08:11 GMT +319 November 2019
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    Saab's Sea Wasp

    Underwater Mine Hunting Drone Starts Tests With US Agencies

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    Security agencies around the world use bomb disposal robots to keep humans out of harm’s way. Now the Pentagon is developing a submersible model that can dispose of underwater mines.

    Modern militaries have a handful of options for dealing with underwater mines, each with its own set of problems. Minesweeping operations use a small trawler to drag a wire that can trip the explosives from a safe distance, but the process is slow, and the trawler is vulnerable to enemy fire. Mine hunting involves divers or remote controlled mini-subs, but this method is even slower and requires a large crew.

    But the Pentagon may soon have a new tool for mine disposal. The Saab Waterborne Anti-IED Security Platform, or Sea Wasp, is a small, remote-controlled submersible purpose-built to eliminate the threat of underwater explosives.

    "Sea Wasp is a hybrid of pre-existing Saab technologies that can now be applied to an urgent worldwide need," said Bert Johansson, sales director for Saab’s Underwater Systems division, according to UPI.

    "Underwater EOD [explosive ordinance disposal] is a rapidly growing niche around the world, and Sea Wasp’s capabilities correspond to that niche."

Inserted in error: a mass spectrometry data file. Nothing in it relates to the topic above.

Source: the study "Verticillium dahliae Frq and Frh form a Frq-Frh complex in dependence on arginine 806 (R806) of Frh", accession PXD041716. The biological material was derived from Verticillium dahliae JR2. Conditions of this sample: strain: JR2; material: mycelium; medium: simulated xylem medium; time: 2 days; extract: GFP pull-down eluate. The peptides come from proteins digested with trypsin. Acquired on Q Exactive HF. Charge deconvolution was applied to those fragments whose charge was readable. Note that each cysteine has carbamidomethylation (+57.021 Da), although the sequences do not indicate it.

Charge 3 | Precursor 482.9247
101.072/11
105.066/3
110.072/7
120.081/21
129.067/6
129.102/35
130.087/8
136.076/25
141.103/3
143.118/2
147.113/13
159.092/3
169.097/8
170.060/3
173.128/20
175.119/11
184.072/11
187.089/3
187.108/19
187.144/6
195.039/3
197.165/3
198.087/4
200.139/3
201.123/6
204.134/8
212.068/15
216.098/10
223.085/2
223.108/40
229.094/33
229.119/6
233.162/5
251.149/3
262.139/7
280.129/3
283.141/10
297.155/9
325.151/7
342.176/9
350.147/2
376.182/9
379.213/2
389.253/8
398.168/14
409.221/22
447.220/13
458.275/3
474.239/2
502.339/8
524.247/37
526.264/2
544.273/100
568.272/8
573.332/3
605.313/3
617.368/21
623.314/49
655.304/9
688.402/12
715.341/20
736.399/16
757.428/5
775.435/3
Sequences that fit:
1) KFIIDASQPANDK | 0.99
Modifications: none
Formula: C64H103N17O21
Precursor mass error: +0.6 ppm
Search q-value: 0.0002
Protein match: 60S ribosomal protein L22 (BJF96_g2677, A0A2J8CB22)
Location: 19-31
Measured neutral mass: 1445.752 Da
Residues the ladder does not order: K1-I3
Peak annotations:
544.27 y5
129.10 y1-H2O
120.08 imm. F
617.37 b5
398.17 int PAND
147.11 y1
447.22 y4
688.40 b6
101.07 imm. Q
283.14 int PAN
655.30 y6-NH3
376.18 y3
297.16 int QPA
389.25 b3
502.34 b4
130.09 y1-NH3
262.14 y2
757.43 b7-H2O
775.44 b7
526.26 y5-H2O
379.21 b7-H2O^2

Outfitted with its own sonar and electric arm, the drone weighs less than 200 pounds, light enough to be carried by two people.

    "One of the reasons we selected Saab," Ed Bundy, of the Pentagon’s Combating Terrorism Technical Support Office, told Defense One, is "They were the only company that actually told us this was a really hard problem."

    One of the reasons that previous mine hunting subs require such a large crew is because the vessels themselves must be fairly heavy to remain stable in unpredictable underwater currents. Developing a lightweight model that can remain stable has proven difficult.

    The US Navy is currently testing a prototype, in the hopes that it will solve visibility issues at lower depths.

    "Low visibility is a problem wherever the Navy EOD guys work," Bundy said.

    Prototypes have also been delivered to the FBI Counter-IED Unit and the South Carolina Law Enforcement Division’s Counter-Terrorist Operations Maritime Response Unit.

    "The US unmanned underwater vehicle market is very important for Saab,” said Jon Kaufmann, Vice President of Naval Programs with Saab North America, according to UPI.

    "Our goal with Sea Wasp is to meet US national security needs with an underwater, anti-IED device that keeps EOD teams safe."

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    Tags:
    mine defusing, underwater drone, drone, Federal Bureau of Investigation (FBI), US Navy, Saab, Pentagon, Jon Kaufmann, Ed Bundy, Bert Johansson, South Carolina, United States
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